Frost doesn’t let benching get him down

Morgan Frost

VOORHEES, N.J. – Morgan Frost headed for his locker after Wednesday’s practice and knew he was going to face the music.

Dead giveaway? A bunch of writers perched near his stall at the Flyers Training Center.

One day after getting benched for Tuesday night’s game against the Vancouver Canucks, Frost quickly made it clear he had no problem with sitting one night.

He knows there’s an honest competition for jobs on the team’s top three lines and with rookies Bobby Brink and Tyson Foerster battling like crazy to get/stay in the lineup, nothing is a given.

“I kind of know the reason,” Frost said prior to a scheduled meeting with coach John Tortorella to air out the issue. “It’s the level of play. He said last night I have to play better. I didn’t play well the first two games (at Columbus, at Ottawa). It’s as simple as that.

“There are guys pushing for spots here. You look at guys like Tyson and Bobby, I think they’ve played very well. I understand it. I have to play better. I know it’s only two games. So I’m not going to get too worked up about it. I’m going to stay positive.”

This isn’t the first time (or the first coach) Frost has endured some friction with his play.

“I’ve had a ton of bumps in my road,” Frost laughed. “It’s not a big deal. I’ll be ready to go when I’m back in.”

Sitting one out is a bit surprising, given the way Frost finished up last season. Over the last 56 games, he actually led the team in points and completed the campaign with 19 goals.

But Frost didn’t have a particularly eye-catching preseason and his play in the first two games left something to be desired.

“I didn’t feel I was engaged enough,” the 24-year-old center said. “I look around the ice and then I wait to see what’s going to happen. It’s more anticipating and moving my feet. That’s when I make plays. I don’t think I did a very good job of that the first two games.”

While there were some rocky times last season, the timing of this benching this season caught some by surprise. Any concerns that it happened so early?

“It’s not what I would have liked to have happened,” Frost admitted. “I think I just have to show it with my play. When I’m on my game, I can be a contributor at this level and be a good player. I think it’s just consistency doing it every game. In Ottawa. . .I just wasn’t doing much out there. I understand the decision.”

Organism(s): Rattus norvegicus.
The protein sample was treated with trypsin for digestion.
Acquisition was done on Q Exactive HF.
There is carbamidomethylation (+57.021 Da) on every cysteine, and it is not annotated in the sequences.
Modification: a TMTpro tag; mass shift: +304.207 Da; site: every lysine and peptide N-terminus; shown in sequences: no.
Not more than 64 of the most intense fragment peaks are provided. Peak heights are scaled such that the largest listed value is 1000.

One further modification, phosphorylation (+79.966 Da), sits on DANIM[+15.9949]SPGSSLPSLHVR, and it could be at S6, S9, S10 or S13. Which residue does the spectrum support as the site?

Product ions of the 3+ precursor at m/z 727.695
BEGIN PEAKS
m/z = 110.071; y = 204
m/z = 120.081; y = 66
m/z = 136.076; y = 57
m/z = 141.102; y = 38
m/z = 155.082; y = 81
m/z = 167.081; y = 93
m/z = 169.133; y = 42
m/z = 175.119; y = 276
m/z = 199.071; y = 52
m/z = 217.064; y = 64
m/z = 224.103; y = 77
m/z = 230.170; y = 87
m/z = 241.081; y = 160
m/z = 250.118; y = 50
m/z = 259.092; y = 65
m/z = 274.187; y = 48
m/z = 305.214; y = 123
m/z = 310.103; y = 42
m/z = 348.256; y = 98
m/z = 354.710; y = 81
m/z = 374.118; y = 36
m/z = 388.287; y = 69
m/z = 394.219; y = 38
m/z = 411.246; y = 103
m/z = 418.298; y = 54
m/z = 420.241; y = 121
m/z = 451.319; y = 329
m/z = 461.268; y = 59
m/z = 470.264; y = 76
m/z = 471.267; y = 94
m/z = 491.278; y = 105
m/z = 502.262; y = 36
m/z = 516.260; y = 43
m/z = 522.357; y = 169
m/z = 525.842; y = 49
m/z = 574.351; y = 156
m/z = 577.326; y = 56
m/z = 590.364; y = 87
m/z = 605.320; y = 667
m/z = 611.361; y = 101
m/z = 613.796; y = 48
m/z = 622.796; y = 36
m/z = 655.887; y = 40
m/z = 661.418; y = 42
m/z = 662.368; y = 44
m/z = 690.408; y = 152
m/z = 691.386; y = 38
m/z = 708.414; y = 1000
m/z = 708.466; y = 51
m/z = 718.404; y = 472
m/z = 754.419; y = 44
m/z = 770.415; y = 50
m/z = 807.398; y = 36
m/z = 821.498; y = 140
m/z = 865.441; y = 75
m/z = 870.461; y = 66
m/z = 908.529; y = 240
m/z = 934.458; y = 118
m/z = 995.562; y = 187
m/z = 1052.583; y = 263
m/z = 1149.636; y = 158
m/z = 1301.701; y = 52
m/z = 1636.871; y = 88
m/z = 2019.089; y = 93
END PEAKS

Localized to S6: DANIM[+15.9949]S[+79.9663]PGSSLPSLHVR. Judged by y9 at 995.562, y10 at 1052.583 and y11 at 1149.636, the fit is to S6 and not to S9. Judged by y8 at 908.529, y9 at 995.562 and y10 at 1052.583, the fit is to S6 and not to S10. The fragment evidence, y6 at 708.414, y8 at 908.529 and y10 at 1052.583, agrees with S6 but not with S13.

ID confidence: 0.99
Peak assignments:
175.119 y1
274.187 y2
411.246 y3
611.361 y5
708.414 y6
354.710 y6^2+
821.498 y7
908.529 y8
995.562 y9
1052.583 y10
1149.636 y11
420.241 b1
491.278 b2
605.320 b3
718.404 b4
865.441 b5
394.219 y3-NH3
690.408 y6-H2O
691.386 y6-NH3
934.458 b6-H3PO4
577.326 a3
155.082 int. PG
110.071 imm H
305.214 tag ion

Frost smiled when asked about whether last season’s performance carries any weight this season.

“I don’t think he (Tortorella) really cares what I did last season to be honest,” Frost said. “I didn’t play good the first two games and it is what it is. It’s way too early in the season to let it bother me much.”

Tortorella said he didn’t want to get into particulars about Frost’s level of play.

“I’m not going debate it publicly,” he said. “He just needs to play better. I don’t think ‘Frosty’ has played poorly. Other people have just played better. And so that’s a good thing.”

>Ristolainen getting closer

After missing the first three games due to an undisclosed injury, defenseman Rasmus Ristolainen was practicing again on Wednesday and expressed hope he will be back in the lineup soon.

It sounds like if Ristolainen gets clearance from the medical staff, he can give it a go against visiting Edmonton on Thursday.

“I’ll talk to the trainers and see where we’re at,” he said. “It’s frustrating. I believe it’s the third year in a row (that he missed) first few games, which makes it even more annoying.

“I just try to be patient and work on rehab. Hopefully I’ll be back as soon as possible.”

Ristolainen watched the Flyers move the puck impressively in Tuesday night’s 2-0 win over Vancouver.

“It looked really good,” he said. “Looked like the Harlem Globetrotters. Fun to watch.”

>Short shots

Right wing Owen Tippett was off from practice for a “maintenance” day.

 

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About Wayne Fish 2237 Articles
Wayne Fish has been covering the Flyers since 1976, a stint which includes 18 Stanley Cup Finals, four Winter Olympics and numerous other international events.